Instead, the main objective in treating Achilles tendon injuries should be healing the damaged tendon. The exercise of choice is the eccentric heel drop, which has an impressive research pedigree backing its use.

How does the eccentric heel drop help my achilles get better faster?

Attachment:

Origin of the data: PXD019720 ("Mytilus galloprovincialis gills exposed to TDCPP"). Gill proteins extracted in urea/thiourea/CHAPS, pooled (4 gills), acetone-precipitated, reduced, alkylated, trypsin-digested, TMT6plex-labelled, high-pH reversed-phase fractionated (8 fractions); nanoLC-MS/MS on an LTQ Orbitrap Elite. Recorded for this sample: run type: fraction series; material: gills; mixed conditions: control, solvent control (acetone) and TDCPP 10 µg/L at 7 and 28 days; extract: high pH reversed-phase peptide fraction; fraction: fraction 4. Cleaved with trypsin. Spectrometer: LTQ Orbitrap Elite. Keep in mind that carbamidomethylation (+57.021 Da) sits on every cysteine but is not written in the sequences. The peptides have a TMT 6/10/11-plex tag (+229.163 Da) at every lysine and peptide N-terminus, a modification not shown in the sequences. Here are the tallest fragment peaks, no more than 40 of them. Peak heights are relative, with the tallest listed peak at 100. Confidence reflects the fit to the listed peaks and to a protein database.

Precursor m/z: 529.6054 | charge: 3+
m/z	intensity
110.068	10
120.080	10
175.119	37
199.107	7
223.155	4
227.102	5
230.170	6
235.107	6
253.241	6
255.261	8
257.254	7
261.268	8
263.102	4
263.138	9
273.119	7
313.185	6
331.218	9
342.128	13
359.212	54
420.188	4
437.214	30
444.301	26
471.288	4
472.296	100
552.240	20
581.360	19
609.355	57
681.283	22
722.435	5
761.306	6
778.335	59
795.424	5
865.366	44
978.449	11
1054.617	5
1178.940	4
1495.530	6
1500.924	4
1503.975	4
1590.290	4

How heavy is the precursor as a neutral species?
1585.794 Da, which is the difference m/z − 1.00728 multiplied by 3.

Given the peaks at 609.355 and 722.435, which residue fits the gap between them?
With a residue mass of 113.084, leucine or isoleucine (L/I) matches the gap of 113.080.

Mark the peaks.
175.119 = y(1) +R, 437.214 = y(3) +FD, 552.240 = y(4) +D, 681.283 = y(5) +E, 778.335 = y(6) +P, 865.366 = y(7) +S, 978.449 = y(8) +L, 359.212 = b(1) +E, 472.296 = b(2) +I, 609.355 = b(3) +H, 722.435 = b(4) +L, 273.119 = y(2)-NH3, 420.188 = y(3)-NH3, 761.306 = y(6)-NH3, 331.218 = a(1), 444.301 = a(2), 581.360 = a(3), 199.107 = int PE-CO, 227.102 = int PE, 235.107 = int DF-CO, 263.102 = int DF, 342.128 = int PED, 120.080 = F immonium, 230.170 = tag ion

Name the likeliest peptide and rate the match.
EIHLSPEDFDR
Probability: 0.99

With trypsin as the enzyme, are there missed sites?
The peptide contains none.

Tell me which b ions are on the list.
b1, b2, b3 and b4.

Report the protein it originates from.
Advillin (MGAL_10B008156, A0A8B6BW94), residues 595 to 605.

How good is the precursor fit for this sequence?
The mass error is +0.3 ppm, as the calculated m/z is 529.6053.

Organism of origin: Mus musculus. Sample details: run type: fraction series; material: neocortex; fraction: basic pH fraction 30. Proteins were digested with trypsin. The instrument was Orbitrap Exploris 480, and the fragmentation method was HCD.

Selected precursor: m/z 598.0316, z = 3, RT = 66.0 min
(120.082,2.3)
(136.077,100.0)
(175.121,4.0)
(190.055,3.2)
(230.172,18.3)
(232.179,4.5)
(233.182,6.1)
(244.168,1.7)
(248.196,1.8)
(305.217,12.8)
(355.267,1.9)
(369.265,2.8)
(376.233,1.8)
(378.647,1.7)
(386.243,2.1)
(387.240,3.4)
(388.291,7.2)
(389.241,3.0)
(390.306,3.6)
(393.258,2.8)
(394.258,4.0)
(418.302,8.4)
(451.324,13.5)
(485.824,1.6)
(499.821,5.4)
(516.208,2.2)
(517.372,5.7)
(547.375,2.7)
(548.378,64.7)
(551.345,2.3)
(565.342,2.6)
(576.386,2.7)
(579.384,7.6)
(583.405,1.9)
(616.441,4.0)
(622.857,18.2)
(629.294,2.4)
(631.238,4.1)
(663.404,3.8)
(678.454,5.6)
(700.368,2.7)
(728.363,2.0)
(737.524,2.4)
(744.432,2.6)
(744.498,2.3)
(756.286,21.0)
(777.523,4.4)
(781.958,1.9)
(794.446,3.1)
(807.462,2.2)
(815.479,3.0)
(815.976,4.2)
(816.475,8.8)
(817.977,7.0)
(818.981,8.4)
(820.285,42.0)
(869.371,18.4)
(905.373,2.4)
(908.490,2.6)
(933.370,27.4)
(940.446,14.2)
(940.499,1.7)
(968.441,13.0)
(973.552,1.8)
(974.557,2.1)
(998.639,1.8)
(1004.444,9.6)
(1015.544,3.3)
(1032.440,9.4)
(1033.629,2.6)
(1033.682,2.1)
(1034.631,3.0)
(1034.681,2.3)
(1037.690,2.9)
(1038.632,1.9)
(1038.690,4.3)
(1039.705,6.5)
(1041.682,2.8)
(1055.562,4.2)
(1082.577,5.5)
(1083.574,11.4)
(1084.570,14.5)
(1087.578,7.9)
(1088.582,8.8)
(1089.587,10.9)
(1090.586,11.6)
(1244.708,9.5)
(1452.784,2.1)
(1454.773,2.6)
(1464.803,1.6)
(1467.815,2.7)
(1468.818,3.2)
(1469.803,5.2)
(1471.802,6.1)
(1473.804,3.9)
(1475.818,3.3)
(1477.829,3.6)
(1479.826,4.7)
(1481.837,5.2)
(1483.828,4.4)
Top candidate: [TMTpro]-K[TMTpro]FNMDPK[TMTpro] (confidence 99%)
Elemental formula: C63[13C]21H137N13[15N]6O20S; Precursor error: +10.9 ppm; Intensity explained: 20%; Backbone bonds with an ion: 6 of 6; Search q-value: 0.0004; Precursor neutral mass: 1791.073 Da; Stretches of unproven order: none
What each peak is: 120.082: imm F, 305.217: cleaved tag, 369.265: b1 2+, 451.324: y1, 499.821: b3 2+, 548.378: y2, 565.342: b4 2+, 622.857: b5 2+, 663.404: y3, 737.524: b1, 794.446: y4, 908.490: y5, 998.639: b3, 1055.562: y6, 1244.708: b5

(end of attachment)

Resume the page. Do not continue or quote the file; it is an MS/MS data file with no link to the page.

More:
The strength protocol consists of two exercises: a straight-kneed and a bent-kneed eccentric heel drop.The protocol calls for three sets of fifteen heel drops, both bent-kneed and straight-kneed, twice a day for twelve weeks.Standing on a step with your ankles plantarflexed (at the top of a “calf raise”), shift all of your weight onto the injured leg.Slowly use your calf muscles to lower your body down, dropping your heel beneath your forefoot. Use your uninjured leg to return to the “up” position. Do not use the injured side to get back to the “up” position!The exercise is designed to cause some pain, and you are encouraged to continue doing it even with moderate discomfort. You should stop if the pain is excruciating, however.Once you are able to do the heel drops without any pain, progressively add weight using a backpack. If you are unlucky enough to have Achilles tendon problems on both sides, use a step to help you get back to the “up” position, using your quads instead of your calves to return up.What’s the bottom line?The eccentric exercises are thought to selectively damage the Achilles tendon, stripping away the misaligned tendon fibers and allowing the body to lay down new fibers that are closer in alignment to the healthy collagen in the tendon.This is why moderate pain during the exercises is a good thing, and why adding weight over time is necessary to progressively strengthen the tendon.